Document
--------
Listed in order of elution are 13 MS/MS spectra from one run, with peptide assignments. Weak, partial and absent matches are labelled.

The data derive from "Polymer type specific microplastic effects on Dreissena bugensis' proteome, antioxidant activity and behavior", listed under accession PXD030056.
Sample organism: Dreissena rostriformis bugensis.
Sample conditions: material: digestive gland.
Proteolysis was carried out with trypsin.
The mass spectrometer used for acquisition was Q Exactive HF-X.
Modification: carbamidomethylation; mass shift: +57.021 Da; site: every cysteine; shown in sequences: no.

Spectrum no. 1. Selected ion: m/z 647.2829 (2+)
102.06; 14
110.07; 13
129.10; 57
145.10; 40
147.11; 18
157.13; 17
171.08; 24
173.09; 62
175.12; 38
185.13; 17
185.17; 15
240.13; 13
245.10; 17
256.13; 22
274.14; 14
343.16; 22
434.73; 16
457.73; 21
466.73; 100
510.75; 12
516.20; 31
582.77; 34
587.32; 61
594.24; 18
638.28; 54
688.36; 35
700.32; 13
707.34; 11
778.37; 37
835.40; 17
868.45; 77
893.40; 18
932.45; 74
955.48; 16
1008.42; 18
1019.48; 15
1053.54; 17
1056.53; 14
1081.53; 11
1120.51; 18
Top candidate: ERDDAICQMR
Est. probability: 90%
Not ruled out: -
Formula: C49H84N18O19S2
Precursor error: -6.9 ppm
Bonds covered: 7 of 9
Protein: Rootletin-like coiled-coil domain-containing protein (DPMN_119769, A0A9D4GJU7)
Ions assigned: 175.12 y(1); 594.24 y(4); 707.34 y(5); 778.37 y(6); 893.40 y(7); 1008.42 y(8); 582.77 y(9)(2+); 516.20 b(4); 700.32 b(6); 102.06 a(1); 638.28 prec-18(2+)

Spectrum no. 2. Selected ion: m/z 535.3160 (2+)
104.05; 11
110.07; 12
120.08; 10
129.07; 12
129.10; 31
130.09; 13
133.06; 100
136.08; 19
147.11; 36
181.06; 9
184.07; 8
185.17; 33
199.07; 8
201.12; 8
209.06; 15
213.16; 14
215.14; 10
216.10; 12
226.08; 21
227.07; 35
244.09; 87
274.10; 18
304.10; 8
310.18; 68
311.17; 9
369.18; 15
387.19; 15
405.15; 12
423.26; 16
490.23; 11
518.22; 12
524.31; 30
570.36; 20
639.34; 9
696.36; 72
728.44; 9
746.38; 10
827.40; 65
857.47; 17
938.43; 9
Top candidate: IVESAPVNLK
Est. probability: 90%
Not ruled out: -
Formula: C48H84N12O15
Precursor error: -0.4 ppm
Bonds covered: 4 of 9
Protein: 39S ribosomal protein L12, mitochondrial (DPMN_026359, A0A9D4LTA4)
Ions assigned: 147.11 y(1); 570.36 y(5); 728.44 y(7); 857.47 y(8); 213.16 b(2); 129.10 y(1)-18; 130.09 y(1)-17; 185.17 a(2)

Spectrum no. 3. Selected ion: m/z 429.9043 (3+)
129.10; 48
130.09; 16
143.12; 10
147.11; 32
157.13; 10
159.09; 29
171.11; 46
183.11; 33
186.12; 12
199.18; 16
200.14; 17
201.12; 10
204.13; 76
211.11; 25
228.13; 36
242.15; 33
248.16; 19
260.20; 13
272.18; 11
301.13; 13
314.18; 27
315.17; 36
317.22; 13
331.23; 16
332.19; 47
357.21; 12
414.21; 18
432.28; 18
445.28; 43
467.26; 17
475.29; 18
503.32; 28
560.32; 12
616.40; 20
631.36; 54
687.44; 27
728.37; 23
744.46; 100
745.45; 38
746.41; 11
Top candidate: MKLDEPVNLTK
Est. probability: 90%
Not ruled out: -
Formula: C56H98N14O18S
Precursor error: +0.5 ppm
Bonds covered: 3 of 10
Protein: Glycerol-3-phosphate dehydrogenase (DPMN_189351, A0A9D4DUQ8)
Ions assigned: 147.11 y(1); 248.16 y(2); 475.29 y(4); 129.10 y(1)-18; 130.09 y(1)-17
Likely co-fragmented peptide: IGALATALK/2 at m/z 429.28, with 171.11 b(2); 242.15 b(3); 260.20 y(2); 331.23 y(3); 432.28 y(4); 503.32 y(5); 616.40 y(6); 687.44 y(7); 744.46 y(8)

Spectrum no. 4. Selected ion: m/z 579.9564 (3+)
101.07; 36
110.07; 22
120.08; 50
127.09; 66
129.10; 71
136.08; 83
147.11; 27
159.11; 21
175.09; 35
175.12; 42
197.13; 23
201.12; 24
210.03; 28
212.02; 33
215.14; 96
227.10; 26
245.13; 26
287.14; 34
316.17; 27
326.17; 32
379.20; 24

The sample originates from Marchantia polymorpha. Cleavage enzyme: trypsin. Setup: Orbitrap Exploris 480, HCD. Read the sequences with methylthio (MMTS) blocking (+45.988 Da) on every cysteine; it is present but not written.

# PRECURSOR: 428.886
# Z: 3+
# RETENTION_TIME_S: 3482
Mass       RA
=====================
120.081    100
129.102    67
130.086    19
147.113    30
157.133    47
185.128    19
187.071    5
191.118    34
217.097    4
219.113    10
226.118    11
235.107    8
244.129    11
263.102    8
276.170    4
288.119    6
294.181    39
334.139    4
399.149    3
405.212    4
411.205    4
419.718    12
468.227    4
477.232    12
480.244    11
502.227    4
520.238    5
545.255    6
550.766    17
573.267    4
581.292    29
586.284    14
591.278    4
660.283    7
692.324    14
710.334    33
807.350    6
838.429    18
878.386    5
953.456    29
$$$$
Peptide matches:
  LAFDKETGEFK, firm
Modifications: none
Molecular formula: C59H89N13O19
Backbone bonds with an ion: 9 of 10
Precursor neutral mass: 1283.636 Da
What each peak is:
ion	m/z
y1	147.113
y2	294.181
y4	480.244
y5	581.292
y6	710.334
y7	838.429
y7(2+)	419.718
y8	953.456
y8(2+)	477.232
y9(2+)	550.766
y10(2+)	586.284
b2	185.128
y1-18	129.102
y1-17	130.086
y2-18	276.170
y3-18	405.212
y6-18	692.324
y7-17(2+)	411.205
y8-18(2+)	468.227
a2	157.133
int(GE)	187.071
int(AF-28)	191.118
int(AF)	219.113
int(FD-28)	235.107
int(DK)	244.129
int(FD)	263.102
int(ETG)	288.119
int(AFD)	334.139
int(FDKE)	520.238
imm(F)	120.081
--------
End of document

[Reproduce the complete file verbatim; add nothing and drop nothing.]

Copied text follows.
Listed in order of elution are 13 MS/MS spectra from one run, with peptide assignments. Weak, partial and absent matches are labelled.

The data derive from "Polymer type specific microplastic effects on Dreissena bugensis' proteome, antioxidant activity and behavior", listed under accession PXD030056.
Sample organism: Dreissena rostriformis bugensis.
Sample conditions: material: digestive gland.
Proteolysis was carried out with trypsin.
The mass spectrometer used for acquisition was Q Exactive HF-X.
Modification: carbamidomethylation; mass shift: +57.021 Da; site: every cysteine; shown in sequences: no.

Spectrum no. 1. Selected ion: m/z 647.2829 (2+)
102.06; 14
110.07; 13
129.10; 57
145.10; 40
147.11; 18
157.13; 17
171.08; 24
173.09; 62
175.12; 38
185.13; 17
185.17; 15
240.13; 13
245.10; 17
256.13; 22
274.14; 14
343.16; 22
434.73; 16
457.73; 21
466.73; 100
510.75; 12
516.20; 31
582.77; 34
587.32; 61
594.24; 18
638.28; 54
688.36; 35
700.32; 13
707.34; 11
778.37; 37
835.40; 17
868.45; 77
893.40; 18
932.45; 74
955.48; 16
1008.42; 18
1019.48; 15
1053.54; 17
1056.53; 14
1081.53; 11
1120.51; 18
Top candidate: ERDDAICQMR
Est. probability: 90%
Not ruled out: -
Formula: C49H84N18O19S2
Precursor error: -6.9 ppm
Bonds covered: 7 of 9
Protein: Rootletin-like coiled-coil domain-containing protein (DPMN_119769, A0A9D4GJU7)
Ions assigned: 175.12 y(1); 594.24 y(4); 707.34 y(5); 778.37 y(6); 893.40 y(7); 1008.42 y(8); 582.77 y(9)(2+); 516.20 b(4); 700.32 b(6); 102.06 a(1); 638.28 prec-18(2+)

Spectrum no. 2. Selected ion: m/z 535.3160 (2+)
104.05; 11
110.07; 12
120.08; 10
129.07; 12
129.10; 31
130.09; 13
133.06; 100
136.08; 19
147.11; 36
181.06; 9
184.07; 8
185.17; 33
199.07; 8
201.12; 8
209.06; 15
213.16; 14
215.14; 10
216.10; 12
226.08; 21
227.07; 35
244.09; 87
274.10; 18
304.10; 8
310.18; 68
311.17; 9
369.18; 15
387.19; 15
405.15; 12
423.26; 16
490.23; 11
518.22; 12
524.31; 30
570.36; 20
639.34; 9
696.36; 72
728.44; 9
746.38; 10
827.40; 65
857.47; 17
938.43; 9
Top candidate: IVESAPVNLK
Est. probability: 90%
Not ruled out: -
Formula: C48H84N12O15
Precursor error: -0.4 ppm
Bonds covered: 4 of 9
Protein: 39S ribosomal protein L12, mitochondrial (DPMN_026359, A0A9D4LTA4)
Ions assigned: 147.11 y(1); 570.36 y(5); 728.44 y(7); 857.47 y(8); 213.16 b(2); 129.10 y(1)-18; 130.09 y(1)-17; 185.17 a(2)

Spectrum no. 3. Selected ion: m/z 429.9043 (3+)
129.10; 48
130.09; 16
143.12; 10
147.11; 32
157.13; 10
159.09; 29
171.11; 46
183.11; 33
186.12; 12
199.18; 16
200.14; 17
201.12; 10
204.13; 76
211.11; 25
228.13; 36
242.15; 33
248.16; 19
260.20; 13
272.18; 11
301.13; 13
314.18; 27
315.17; 36
317.22; 13
331.23; 16
332.19; 47
357.21; 12
414.21; 18
432.28; 18
445.28; 43
467.26; 17
475.29; 18
503.32; 28
560.32; 12
616.40; 20
631.36; 54
687.44; 27
728.37; 23
744.46; 100
745.45; 38
746.41; 11
Top candidate: MKLDEPVNLTK
Est. probability: 90%
Not ruled out: -
Formula: C56H98N14O18S
Precursor error: +0.5 ppm
Bonds covered: 3 of 10
Protein: Glycerol-3-phosphate dehydrogenase (DPMN_189351, A0A9D4DUQ8)
Ions assigned: 147.11 y(1); 248.16 y(2); 475.29 y(4); 129.10 y(1)-18; 130.09 y(1)-17
Likely co-fragmented peptide: IGALATALK/2 at m/z 429.28, with 171.11 b(2); 242.15 b(3); 260.20 y(2); 331.23 y(3); 432.28 y(4); 503.32 y(5); 616.40 y(6); 687.44 y(7); 744.46 y(8)

Spectrum no. 4. Selected ion: m/z 579.9564 (3+)
101.07; 36
110.07; 22
120.08; 50
127.09; 66
129.10; 71
136.08; 83
147.11; 27
159.11; 21
175.09; 35
175.12; 42
197.13; 23
201.12; 24
210.03; 28
212.02; 33
215.14; 96
227.10; 26
245.13; 26
287.14; 34
316.17; 27
326.17; 32
379.20; 24

The sample originates from Marchantia polymorpha. Cleavage enzyme: trypsin. Setup: Orbitrap Exploris 480, HCD. Read the sequences with methylthio (MMTS) blocking (+45.988 Da) on every cysteine; it is present but not written.

# PRECURSOR: 428.886
# Z: 3+
# RETENTION_TIME_S: 3482
Mass       RA
=====================
120.081    100
129.102    67
130.086    19
147.113    30
157.133    47
185.128    19
187.071    5
191.118    34
217.097    4
219.113    10
226.118    11
235.107    8
244.129    11
263.102    8
276.170    4
288.119    6
294.181    39
334.139    4
399.149    3
405.212    4
411.205    4
419.718    12
468.227    4
477.232    12
480.244    11
502.227    4
520.238    5
545.255    6
550.766    17
573.267    4
581.292    29
586.284    14
591.278    4
660.283    7
692.324    14
710.334    33
807.350    6
838.429    18
878.386    5
953.456    29
$$$$
Peptide matches:
  LAFDKETGEFK, firm
Modifications: none
Molecular formula: C59H89N13O19
Backbone bonds with an ion: 9 of 10
Precursor neutral mass: 1283.636 Da
What each peak is:
ion	m/z
y1	147.113
y2	294.181
y4	480.244
y5	581.292
y6	710.334
y7	838.429
y7(2+)	419.718
y8	953.456
y8(2+)	477.232
y9(2+)	550.766
y10(2+)	586.284
b2	185.128
y1-18	129.102
y1-17	130.086
y2-18	276.170
y3-18	405.212
y6-18	692.324
y7-17(2+)	411.205
y8-18(2+)	468.227
a2	157.133
int(GE)	187.071
int(AF-28)	191.118
int(AF)	219.113
int(FD-28)	235.107
int(DK)	244.129
int(FD)	263.102
int(ETG)	288.119
int(AFD)	334.139
int(FDKE)	520.238
imm(F)	120.081